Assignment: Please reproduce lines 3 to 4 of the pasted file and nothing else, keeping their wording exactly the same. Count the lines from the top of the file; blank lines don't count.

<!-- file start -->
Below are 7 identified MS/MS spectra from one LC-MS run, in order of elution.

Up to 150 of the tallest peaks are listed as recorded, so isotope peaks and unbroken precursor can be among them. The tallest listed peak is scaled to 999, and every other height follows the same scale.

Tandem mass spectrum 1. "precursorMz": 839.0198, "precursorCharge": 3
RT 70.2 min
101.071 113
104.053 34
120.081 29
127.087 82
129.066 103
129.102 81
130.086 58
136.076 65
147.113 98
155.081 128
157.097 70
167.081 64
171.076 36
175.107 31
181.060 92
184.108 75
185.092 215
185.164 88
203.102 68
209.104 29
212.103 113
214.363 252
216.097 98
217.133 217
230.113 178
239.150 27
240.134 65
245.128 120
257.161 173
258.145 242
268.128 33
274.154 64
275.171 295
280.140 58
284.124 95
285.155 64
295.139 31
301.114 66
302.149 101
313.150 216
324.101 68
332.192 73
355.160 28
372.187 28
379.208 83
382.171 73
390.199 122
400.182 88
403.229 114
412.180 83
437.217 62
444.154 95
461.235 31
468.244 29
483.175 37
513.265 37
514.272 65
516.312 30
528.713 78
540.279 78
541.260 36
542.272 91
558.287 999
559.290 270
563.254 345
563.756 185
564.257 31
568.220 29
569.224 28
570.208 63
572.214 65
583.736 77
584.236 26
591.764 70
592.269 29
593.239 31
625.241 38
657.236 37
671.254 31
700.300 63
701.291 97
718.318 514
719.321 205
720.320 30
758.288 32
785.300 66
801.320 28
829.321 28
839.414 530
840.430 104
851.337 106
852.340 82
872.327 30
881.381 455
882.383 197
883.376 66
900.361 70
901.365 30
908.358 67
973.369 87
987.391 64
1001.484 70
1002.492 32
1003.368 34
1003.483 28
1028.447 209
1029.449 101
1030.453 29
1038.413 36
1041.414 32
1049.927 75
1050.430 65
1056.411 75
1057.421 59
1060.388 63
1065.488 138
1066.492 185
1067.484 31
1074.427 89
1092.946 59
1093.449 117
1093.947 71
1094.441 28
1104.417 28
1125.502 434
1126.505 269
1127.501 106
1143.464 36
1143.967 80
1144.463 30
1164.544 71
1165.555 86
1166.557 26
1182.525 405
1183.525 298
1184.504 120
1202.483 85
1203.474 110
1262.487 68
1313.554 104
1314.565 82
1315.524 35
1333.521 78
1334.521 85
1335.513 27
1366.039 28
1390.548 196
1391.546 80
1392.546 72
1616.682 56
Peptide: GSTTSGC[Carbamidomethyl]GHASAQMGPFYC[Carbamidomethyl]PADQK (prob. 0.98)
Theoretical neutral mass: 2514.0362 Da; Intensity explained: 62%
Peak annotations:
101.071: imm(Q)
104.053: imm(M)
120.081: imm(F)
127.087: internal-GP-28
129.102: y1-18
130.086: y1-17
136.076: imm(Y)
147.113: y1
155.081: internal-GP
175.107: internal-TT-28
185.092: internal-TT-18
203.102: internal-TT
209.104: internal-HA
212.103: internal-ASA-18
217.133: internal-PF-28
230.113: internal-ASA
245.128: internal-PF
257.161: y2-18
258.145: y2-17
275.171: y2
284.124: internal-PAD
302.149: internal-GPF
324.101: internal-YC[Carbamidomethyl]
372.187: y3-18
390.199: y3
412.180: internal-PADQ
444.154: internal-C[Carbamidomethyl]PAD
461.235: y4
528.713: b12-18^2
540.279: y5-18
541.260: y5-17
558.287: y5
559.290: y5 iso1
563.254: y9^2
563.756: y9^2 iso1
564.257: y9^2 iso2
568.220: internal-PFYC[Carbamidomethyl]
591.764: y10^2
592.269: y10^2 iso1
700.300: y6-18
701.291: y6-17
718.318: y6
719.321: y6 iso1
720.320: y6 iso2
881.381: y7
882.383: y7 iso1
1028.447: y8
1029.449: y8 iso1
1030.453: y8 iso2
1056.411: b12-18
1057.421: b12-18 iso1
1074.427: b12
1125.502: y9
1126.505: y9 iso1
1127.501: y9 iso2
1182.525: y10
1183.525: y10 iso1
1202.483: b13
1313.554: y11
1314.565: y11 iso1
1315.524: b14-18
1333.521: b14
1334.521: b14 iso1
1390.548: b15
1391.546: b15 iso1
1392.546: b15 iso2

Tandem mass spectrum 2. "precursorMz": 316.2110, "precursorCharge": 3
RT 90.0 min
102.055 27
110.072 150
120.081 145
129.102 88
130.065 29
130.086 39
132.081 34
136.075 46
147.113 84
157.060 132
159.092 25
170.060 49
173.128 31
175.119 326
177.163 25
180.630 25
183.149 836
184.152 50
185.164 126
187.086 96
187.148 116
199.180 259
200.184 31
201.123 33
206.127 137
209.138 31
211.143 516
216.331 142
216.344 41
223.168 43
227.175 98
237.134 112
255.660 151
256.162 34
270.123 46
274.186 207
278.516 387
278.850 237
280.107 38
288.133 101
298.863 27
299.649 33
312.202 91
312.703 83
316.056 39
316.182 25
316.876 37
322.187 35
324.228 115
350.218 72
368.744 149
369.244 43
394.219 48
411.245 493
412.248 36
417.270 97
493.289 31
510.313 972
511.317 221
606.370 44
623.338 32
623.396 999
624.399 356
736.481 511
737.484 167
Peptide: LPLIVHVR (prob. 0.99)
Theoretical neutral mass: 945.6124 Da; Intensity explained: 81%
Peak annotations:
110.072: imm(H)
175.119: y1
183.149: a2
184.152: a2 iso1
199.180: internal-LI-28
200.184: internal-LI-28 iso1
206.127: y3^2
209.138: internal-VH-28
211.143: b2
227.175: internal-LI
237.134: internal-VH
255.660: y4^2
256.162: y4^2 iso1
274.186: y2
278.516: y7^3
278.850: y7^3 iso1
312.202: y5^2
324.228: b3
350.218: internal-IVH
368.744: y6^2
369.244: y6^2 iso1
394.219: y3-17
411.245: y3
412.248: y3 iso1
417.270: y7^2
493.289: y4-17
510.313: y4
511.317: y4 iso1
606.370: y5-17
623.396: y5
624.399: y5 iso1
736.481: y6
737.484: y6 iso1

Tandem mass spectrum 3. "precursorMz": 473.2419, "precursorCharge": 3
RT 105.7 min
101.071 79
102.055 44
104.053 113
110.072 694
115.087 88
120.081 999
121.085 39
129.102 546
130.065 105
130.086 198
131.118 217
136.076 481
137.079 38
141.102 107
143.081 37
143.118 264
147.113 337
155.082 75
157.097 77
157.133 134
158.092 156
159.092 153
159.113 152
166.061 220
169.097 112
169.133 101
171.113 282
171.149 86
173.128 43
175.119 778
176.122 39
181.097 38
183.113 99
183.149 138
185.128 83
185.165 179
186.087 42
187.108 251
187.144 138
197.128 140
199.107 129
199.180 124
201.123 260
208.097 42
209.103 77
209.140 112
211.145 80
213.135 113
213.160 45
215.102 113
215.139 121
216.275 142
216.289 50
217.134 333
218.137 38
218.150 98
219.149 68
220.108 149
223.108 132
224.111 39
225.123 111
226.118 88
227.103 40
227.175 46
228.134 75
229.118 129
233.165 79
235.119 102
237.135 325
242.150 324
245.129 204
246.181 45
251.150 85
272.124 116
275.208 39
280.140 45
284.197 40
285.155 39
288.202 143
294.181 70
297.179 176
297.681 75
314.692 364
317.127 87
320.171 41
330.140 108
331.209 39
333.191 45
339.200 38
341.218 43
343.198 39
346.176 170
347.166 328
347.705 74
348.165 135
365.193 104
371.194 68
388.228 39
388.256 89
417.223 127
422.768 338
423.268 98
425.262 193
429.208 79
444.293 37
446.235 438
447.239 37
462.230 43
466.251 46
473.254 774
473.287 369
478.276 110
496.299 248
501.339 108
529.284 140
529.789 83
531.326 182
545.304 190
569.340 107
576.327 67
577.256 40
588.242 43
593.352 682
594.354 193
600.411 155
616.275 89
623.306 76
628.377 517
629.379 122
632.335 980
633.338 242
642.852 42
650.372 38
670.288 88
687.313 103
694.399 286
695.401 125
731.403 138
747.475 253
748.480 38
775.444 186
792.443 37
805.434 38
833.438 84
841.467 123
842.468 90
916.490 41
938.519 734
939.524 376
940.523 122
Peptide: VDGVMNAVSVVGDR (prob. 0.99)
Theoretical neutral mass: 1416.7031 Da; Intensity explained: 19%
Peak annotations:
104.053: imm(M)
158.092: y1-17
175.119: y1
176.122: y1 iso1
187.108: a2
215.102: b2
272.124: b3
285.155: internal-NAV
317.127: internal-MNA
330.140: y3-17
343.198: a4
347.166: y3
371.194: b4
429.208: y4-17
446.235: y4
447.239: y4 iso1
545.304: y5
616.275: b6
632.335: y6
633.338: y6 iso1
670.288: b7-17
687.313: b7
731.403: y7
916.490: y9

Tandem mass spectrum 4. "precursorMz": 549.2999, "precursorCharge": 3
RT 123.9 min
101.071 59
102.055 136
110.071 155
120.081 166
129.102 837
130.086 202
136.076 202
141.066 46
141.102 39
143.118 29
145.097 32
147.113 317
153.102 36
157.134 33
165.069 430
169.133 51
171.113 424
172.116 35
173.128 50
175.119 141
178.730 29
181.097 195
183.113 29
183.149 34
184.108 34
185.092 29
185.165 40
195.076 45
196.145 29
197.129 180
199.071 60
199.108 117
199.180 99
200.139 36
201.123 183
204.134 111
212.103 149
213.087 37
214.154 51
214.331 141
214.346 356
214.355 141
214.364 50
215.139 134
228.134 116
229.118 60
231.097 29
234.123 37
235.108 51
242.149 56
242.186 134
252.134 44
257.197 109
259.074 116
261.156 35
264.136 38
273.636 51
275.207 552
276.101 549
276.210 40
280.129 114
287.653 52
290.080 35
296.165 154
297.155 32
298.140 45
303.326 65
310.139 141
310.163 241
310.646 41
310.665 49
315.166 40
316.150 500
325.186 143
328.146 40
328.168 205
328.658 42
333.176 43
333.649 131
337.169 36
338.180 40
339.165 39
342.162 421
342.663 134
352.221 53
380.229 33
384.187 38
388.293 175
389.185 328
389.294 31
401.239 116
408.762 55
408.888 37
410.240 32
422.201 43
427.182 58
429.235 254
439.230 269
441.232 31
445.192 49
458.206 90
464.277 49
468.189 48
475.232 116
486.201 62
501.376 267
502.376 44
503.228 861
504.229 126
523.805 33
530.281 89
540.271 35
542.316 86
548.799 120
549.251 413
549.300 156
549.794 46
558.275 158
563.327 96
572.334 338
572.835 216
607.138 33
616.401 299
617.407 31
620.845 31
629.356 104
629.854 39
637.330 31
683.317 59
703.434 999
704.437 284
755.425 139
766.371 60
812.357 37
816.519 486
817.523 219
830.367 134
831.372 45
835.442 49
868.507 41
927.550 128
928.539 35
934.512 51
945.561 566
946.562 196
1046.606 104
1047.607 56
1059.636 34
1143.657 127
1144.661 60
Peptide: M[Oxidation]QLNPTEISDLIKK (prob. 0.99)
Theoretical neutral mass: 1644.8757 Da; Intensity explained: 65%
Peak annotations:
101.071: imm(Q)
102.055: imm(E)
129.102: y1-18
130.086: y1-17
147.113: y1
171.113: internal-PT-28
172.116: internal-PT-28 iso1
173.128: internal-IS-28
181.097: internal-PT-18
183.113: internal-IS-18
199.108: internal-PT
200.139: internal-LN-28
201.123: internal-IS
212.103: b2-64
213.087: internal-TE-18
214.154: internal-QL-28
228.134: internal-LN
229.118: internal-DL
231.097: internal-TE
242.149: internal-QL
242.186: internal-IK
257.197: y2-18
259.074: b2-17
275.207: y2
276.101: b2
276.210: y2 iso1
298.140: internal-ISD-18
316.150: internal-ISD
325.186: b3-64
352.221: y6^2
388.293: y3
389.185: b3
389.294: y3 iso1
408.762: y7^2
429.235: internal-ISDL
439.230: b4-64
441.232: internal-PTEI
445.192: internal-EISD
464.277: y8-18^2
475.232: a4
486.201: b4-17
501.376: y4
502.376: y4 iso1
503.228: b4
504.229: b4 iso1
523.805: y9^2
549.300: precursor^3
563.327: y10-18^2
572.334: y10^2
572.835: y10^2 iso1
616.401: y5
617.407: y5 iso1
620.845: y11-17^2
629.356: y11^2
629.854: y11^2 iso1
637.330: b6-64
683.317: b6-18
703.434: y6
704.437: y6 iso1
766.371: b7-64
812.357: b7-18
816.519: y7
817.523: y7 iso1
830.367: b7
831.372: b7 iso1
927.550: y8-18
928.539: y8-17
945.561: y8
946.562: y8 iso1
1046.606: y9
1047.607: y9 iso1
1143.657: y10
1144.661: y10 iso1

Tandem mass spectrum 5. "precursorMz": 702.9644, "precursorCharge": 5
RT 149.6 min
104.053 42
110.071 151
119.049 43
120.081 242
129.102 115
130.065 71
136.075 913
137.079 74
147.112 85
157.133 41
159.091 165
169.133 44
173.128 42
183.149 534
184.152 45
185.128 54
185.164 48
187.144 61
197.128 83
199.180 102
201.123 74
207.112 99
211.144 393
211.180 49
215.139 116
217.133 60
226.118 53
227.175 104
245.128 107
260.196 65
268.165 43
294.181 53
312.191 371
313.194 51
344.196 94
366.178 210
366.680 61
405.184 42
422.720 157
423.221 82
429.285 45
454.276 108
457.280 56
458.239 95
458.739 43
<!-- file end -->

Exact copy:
Tandem mass spectrum 1. "precursorMz": 839.0198, "precursorCharge": 3
RT 70.2 min